The Government have a range of measures in place to help small businesses and start-up companies to access the finance they need. They include the enterprise finance guarantee scheme, which helps small businesses lacking track record or collateral to secure bank finance, the enterprise capital funds programme, which provides equity funding to high-growth potential businesses, BIS's export finance guarantee, UK Export Finance's products, and the recently announced £20 billion national loan guarantee scheme that will enable banks to offer lower-cost lending to small and medium-sized businesses.
My Lords, can I invite the Minister to correct the false impression given yesterday by the Prime Minister in PMQs that bank lending had increased to small businesses? In fact, the trend in bank lending, published by the Bank of England, shows a decline from April to November of last year. I remind her that the Federation of Small Businesses still talks about the difficulty of members obtaining bank lending. When they do it is typically at a 10 per cent rate. The other government programmes, for instance the Merlin programme, are all smoke and mirrors. The regional growth fund has been lending to big businesses, not small businesses. Can she think of something radical, for instance the state-funded Small Business Administration in America, which has successfully lent to small businesses the right amount of money to get the economy going? It is time that this Government did something big for small businesses.
Right. I am very pleased that I was at Prayers this morning when the right reverend Prelate the Bishop of Manchester read so beautifully the prayer with the words, "the sea rageth". Without doubt the sea rageth when it comes to money and getting growth going, but it is important that we keep the faith and keep a steady course. The things that I have read out so far are working. There is no doubt that we are lending money to small businesses and they are starting to do well.
I congratulate my noble friend and the Chancellor on the initiative that he has taken to allow people who are starting up businesses to obtain support under the enterprise allowance scheme from near relatives, which, for most people starting a business, is the main source of finance. May I respectfully suggest that what we need in this country is not more debt in businesses but more equity, so the Chancellor's emphasis on this is really very important and worth while?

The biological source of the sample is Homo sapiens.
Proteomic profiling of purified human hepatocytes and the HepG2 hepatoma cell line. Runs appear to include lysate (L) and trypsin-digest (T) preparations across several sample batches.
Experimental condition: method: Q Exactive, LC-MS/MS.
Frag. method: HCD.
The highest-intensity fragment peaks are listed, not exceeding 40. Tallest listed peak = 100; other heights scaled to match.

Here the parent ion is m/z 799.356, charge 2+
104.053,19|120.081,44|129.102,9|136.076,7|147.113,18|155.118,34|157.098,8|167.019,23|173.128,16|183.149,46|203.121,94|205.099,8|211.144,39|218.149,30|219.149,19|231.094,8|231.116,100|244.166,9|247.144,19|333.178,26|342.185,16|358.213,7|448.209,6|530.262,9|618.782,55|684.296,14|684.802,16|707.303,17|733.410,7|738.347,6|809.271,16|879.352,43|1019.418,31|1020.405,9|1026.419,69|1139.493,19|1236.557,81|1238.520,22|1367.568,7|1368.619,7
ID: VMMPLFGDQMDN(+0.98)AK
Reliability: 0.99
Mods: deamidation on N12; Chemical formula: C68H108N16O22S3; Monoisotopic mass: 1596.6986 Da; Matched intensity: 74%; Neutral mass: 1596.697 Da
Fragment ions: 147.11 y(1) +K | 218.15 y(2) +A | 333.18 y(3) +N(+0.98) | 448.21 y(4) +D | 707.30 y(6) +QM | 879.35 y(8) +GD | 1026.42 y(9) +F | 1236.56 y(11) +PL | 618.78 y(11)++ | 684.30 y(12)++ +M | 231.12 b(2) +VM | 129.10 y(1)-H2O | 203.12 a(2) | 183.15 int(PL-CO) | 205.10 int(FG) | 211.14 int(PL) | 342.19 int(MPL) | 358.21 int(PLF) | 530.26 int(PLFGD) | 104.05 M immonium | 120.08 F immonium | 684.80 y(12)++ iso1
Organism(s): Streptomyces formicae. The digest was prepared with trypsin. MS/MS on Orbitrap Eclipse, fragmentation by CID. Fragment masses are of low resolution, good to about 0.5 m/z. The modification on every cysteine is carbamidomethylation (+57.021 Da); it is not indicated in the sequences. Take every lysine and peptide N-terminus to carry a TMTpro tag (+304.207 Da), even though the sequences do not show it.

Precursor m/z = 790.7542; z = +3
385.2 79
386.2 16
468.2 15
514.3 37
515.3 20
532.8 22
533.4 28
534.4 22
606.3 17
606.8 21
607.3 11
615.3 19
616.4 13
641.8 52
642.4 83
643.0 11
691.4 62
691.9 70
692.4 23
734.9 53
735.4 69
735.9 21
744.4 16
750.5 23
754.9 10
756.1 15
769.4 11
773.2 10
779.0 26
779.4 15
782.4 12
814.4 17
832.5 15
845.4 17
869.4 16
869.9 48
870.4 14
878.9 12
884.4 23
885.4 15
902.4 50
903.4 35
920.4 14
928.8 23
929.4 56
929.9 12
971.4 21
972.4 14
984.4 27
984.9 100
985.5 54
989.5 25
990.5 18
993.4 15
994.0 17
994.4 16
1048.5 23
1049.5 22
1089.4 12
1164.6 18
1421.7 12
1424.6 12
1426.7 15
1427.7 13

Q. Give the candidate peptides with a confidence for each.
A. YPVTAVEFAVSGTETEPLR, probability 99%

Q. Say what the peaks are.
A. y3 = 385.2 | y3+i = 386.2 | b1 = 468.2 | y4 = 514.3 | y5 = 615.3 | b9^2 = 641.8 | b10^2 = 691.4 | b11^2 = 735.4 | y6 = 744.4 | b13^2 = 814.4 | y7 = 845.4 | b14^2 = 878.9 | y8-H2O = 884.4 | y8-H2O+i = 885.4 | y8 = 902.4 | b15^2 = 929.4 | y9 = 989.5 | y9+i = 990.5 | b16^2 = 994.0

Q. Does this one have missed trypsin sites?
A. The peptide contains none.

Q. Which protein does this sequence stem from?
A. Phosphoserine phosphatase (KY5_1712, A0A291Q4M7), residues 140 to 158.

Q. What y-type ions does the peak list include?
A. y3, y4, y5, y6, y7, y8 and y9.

My Lords, it is deeply worrying when stories come from self-employed businesspeople running small companies-sometimes one-man companies-that the banks give verbal assurances that they will give them finance, but several weeks later when they come to sign up the banks withdraw the assurances? That is cruel and hard, and I hope that the Government will be able to do something about it.
We are of course very aware that very often it is difficult for small businesses to make their case. They do not have the mechanisms that large companies have and are not sure how to go and speak to the banks. The banks assure us that they are working very hard to help people, particularly self-employed people, who come to make a business case. Of course, they have to make a business case because it is other people's money that they are borrowing.
My Lords, I am sure that the noble Baroness will be aware that, notwithstanding the list of programmes that she put forward in response to the Question, particularly in the light of the current economic situation there is significant criticism that the Government should be doing more to stimulate growth. Does she think that Her Majesty's Government have the correct balance between the deficit reduction programme and the steps that are being taken to stimulate growth, particularly in the SME sector?
Is the noble Baroness aware that in a county such as Devon, at the heart of the rural economy are a host of small and micro businesses? Is she further aware of the particular challenges facing small, rural businesses as they try to raise start-up capital and money for ongoing investment at this time? Will she gave an assurance that the various programmes that she mentioned, as well as local enterprise partnerships, are properly weighing the needs of rural businesses compared with those in more urban areas?
The right reverend Prelate makes a very fine point. As he knows, I come from Devon. All the banks are being made aware of the fact that not everyone comes to them with the same case. Banks have heard so much criticism since the Government took office that they are very sensitive to the need to make sure, certainly in rural areas, that they are seen to be listening sympathetically to every case.
My Lords, will the Minister tell the House what is being done to help small businesses to export more? We know that many markets abroad would benefit from putting their small businesses together with ours. What action are the Government taking to concentrate on small businesses getting into these very important export markets?
The noble Lord, Lord Green, heads up our export division. I am absolutely sure that he has this well on his scanner. When he took up his office, he decided not to go abroad first but to go around Great Britain and look at small and medium-sized businesses to see what they needed and what help they could be given. I like to think that one day he will come here and described this himself.
My Lords, does the Minister agree that while the Government are doing a lot of what they can to provide finance, the real issue for small business is the cost of the regulatory burden, this is an unattractive economy for small businesses to operate in, in comparison with others, and what is needed is a programme of regulatory exemptions for small businesses?
As my noble friend knows, we are looking at the regulatory system from top to bottom to see that, wherever possible, we make it easier for people to go to work and to get the job done.